Court Considers the “Agony of the Moment”

Agony of the moment factors into court decision

In the case HILDEBRAND V. MUSSEAU 2010 BCSC 1022 (“HILDEBRAND”), judgment released July 21, 2010, the issue “agony of the moment” was considered. The cause of action in HILDEBRAND arose when the Plaintiff, who was riding dirt bikes side-by-side with a friend along the right-hand side of the road, was forced to take evasive action after noticing the Defendant driving towards him on the wrong side of the road. The Plaintiff was struck by the Defendant’s truck as he cut in front of him in an attempt to avoid the collision.

The Plaintiff argued that although his decision to cut across the road in front of the Defendant’s truck ultimately led to the accident, he was entitled to rely on the “agony of the moment” rule described in the case of WORMELL V. HAGEN, 2009 BCSC 1166 (“WORMELL”). In WORMELL, the Court referred to the common law rule that individuals who find themselves in “emergency situations” are not required to conform perfectly to the usual standard of care. The “agony of the moment” defence to contributory negligence recognises that it is not always possible to respond with perfect clarity of thought in highly stressful situations. This rule is premised on the idea that, in general, the standard of care in a given situation is only that of a “reasonable” person.

In WALLS V. MUSSENS LTD. ET AL (1969), 11 D.L.R. (3d) 245 at 247-48 (N.B.C.A.), the Court referenced the historical origins of the “agony of the moment” rule:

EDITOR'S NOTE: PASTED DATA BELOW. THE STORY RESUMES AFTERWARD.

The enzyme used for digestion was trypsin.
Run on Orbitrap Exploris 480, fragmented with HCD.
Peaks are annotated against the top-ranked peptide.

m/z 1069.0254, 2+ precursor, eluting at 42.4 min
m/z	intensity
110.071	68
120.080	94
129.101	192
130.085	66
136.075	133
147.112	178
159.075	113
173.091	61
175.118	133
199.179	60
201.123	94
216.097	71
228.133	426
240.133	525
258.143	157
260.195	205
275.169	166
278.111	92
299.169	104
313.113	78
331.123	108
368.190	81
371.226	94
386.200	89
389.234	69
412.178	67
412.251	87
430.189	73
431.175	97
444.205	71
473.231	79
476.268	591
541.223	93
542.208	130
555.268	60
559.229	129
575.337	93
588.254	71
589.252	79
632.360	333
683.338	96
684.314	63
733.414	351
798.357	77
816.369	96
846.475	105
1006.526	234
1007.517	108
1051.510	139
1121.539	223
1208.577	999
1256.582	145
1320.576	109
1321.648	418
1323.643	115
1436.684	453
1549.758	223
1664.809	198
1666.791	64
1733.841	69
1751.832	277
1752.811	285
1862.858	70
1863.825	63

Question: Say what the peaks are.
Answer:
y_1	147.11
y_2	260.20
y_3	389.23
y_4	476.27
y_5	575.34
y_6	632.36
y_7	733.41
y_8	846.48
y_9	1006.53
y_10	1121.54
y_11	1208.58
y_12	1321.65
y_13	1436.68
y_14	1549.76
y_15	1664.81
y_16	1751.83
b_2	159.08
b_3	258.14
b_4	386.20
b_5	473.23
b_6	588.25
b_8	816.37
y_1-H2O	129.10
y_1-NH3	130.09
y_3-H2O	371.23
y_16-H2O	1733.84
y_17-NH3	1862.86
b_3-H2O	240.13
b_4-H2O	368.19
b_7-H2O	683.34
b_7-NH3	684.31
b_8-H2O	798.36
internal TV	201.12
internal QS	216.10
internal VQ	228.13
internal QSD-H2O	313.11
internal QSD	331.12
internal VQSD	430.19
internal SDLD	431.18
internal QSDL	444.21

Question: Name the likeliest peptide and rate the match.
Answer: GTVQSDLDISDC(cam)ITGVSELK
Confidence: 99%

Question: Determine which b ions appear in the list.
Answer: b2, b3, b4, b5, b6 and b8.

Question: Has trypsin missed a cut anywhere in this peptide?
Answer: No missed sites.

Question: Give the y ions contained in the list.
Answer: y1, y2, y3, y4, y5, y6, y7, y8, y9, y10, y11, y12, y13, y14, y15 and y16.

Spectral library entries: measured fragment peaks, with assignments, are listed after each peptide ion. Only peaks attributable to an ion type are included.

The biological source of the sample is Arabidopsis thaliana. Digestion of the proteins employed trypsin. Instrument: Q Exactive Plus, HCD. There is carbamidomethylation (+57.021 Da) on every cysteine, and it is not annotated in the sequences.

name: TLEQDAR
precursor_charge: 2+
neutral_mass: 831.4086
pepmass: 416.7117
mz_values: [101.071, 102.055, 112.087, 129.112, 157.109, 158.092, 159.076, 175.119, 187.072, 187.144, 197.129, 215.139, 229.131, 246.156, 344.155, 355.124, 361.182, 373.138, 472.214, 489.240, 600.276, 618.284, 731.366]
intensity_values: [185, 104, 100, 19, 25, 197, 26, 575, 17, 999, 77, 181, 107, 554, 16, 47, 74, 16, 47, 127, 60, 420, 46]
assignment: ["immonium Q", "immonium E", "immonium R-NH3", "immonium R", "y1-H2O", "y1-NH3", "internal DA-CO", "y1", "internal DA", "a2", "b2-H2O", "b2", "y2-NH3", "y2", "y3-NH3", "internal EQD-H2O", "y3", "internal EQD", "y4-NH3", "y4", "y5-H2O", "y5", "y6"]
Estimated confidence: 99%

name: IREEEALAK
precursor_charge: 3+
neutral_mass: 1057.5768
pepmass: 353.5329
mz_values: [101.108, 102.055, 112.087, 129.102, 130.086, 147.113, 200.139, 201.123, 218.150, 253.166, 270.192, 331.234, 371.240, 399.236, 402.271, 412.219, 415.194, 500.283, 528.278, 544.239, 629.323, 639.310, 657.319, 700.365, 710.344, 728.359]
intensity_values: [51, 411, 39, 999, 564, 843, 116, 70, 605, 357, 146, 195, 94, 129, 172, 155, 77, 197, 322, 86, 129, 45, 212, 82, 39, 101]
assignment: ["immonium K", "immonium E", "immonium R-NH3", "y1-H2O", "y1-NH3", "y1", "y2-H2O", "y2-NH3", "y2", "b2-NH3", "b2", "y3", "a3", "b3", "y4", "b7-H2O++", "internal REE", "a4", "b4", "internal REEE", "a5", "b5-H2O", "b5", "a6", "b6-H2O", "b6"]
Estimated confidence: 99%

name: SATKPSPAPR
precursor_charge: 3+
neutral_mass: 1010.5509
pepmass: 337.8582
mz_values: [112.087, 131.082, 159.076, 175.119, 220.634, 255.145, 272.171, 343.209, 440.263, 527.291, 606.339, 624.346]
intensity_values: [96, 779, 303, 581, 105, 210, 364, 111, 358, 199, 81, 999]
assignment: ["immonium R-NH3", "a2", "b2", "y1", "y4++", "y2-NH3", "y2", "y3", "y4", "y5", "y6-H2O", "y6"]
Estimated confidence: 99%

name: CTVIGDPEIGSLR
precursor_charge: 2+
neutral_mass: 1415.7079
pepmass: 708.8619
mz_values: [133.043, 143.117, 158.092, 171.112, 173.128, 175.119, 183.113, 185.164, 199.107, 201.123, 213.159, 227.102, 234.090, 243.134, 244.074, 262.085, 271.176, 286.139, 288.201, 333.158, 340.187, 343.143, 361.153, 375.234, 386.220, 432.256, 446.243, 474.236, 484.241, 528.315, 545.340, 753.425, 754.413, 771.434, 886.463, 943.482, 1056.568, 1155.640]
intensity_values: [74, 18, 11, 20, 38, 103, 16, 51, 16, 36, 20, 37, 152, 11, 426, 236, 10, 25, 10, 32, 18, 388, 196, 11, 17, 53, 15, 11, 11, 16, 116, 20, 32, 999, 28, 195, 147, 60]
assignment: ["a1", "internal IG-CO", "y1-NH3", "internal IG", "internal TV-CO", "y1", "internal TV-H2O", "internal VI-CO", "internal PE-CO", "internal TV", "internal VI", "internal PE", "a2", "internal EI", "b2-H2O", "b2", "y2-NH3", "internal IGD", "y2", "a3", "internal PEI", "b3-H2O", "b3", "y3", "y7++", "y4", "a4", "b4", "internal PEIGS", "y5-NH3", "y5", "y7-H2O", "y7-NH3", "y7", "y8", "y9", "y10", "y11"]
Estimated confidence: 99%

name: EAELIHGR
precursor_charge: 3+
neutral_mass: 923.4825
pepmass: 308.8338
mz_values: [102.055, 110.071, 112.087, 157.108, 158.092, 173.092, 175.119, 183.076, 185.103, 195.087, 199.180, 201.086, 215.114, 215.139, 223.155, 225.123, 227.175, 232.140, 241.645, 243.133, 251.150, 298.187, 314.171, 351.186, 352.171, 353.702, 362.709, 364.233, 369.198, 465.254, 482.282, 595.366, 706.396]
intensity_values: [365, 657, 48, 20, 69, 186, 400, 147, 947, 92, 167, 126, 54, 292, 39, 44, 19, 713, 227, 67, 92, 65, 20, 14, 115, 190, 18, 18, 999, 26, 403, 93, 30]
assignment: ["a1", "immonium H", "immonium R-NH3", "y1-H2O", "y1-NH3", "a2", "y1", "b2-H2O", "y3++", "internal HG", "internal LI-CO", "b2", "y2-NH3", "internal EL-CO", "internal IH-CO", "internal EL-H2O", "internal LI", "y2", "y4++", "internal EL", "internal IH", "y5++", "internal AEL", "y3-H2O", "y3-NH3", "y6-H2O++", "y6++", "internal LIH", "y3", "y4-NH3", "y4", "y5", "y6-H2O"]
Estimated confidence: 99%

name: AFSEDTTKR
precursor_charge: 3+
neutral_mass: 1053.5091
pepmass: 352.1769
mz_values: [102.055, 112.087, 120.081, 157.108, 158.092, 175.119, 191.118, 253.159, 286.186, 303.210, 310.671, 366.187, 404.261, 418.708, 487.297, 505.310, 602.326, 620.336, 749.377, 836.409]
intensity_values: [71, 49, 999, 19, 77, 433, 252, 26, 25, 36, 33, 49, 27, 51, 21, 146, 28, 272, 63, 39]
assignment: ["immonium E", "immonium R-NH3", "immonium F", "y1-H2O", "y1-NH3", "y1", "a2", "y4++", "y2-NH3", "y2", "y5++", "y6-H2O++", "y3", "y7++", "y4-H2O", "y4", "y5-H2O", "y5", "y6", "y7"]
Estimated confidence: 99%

The rule although applied originally in Admiralty cases, now has general application where danger to life and limb or to property is brought about by the negligence of the defendant: see THE “BYWELL CASTLE” (1879), L.R. 4 P.D. 219 PER Brett, L.J., at p. 226, and Cotton, L.J., at p. 228; ROWAN V. TORONTO RY. CO. (1899) 29 S.C.R. 717, and TATISICH V. EDWARDS, [1931] 2 D.L.R. 521, [1931] S.C.R. 167.

The test to be applied in circumstances such as those as in the case at bar is, in my opinion, not whether the plaintiff exercised a careful and prudent judgment in doing what he did, but whether what he did was something an ordinarily prudent man might reasonably have done under the stress of the emergency.

However, after surveying the principles behind the “agony of the moment” defence, the Court inHILDEBRAND held that it did not apply in the particular circumstances of the case. The Court found that the evasive action taken in the emergency context was necessary only because the Plaintiff was negligently riding alongside another dirt bike. The Court held at para. 79 that “[a]lthough it was the defendant’s negligent act in driving on the wrong side of the road that caused the plaintiff to take the evasive action that he took, it was his decision to ride side-by-side with Mr. Gaven that put the plaintiff in the situation in which he found himself”.

Because the Plaintiff’s initial negligence was actually the cause of the “agonizing moment” within which the evasive action was performed, any reliance on the defence was precluded.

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